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Acids, bases and metals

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Reactions of acids with bases

A chemical reaction happens if you mix together an acid and a base. The reaction is called neutralisation, and a neutral solution is made if you add just the right amount of acid and base together.

Metal oxides and metal hydroxides

Metal oxides and metal hydroxides are two types of bases. For example copper oxide and sodium hydroxide.

Here are general word equations for what happens in their neutralisation reactions with acids.

metal oxide + acida salt + water

metal hydroxide + acida salt + water

Notice that a salt and water are always produced. The mixture usually warms up a little during the reaction, too. The exact salt made depends upon which acid and base were used.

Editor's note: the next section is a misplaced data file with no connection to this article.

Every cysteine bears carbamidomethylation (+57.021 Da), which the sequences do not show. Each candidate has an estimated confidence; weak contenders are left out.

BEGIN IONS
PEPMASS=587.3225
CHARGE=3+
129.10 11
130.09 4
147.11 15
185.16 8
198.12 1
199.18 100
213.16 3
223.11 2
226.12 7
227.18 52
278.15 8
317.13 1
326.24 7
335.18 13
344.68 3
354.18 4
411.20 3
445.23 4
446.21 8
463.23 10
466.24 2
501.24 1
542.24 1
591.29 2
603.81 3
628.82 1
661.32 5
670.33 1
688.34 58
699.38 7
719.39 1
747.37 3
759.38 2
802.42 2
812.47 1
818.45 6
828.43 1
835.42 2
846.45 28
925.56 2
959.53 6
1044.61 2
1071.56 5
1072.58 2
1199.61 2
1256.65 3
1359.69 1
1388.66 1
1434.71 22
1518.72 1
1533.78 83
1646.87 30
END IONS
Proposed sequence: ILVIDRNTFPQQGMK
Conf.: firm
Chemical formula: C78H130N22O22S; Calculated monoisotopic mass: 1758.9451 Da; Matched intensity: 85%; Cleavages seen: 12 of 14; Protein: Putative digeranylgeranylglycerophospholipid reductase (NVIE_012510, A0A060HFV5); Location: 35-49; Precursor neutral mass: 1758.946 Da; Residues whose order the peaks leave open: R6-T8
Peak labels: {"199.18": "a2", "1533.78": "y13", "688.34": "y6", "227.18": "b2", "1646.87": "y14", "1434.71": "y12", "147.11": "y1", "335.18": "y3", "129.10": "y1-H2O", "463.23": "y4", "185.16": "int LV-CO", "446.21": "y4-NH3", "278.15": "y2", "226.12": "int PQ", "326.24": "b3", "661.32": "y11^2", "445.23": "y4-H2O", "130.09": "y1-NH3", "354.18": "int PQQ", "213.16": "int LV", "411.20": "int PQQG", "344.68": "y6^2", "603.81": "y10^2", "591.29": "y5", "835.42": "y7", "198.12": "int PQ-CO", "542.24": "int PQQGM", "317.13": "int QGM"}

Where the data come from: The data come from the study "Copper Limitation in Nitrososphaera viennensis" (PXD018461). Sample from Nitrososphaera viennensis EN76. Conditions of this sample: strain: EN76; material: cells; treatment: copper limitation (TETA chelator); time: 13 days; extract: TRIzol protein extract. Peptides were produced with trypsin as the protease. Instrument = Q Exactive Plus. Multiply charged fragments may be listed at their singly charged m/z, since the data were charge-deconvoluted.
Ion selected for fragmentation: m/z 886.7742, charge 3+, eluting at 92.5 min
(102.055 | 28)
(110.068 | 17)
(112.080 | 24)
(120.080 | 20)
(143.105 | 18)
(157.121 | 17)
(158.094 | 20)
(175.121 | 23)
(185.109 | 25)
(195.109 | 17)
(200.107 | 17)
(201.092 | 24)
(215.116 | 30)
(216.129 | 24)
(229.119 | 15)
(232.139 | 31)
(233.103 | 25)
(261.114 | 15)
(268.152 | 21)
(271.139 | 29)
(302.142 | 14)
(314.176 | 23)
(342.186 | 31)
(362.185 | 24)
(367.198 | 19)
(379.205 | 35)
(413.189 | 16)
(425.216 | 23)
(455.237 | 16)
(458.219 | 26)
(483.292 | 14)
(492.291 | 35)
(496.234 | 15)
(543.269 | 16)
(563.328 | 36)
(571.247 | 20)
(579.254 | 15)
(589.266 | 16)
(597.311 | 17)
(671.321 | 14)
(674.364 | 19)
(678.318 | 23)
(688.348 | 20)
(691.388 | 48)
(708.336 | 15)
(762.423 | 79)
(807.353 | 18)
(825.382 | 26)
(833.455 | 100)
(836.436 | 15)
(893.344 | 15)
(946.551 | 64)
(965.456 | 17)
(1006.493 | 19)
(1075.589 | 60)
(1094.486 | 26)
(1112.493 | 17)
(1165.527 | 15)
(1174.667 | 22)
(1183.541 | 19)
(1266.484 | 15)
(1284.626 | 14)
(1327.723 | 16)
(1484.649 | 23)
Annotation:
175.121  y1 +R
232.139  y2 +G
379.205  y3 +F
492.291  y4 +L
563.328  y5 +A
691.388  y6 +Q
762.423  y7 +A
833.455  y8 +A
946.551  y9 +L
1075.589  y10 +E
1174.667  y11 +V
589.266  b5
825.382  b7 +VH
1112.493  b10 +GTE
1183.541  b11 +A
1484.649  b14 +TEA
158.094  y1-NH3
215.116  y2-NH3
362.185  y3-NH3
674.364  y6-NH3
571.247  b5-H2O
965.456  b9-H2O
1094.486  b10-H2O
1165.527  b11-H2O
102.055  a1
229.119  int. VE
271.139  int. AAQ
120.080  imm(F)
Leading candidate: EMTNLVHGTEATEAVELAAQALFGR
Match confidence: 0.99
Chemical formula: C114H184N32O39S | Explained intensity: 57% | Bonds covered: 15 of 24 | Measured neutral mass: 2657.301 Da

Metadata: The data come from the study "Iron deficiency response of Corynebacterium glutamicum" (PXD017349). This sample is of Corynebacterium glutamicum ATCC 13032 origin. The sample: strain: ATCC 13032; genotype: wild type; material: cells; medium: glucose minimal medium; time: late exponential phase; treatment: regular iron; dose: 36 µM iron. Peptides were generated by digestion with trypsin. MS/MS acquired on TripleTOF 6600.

Carbonates and hydrogen carbonates

Carbonates and hydrogen carbonates are two other types of base. They also make a salt and water when we neutralise them with acid. But this time we get carbon dioxide gas too.

The reaction fizzes as bubbles of carbon dioxide are given off. This is easy to remember because we see the word 'carbonate' in the chemical names.

These are the general word equations for what happens:

acid + metal carbonatea salt + water + carbon dioxide

acid + metal hydrogen carbonatea salt + water + carbon dioxide

Using neutralisation

  • Farmers use lime (calcium oxide) to neutralise acid soils.
  • Your stomach contains hydrochloric acid, and too much of this causes indigestion. Antacid tablets contain bases such as magnesium hydroxide and magnesium carbonate to neutralise the extra acid.
  • Bee stings are acidic. They can be neutralised using baking powder, which contains sodium hydrogen carbonate.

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Acids, bases and metals activity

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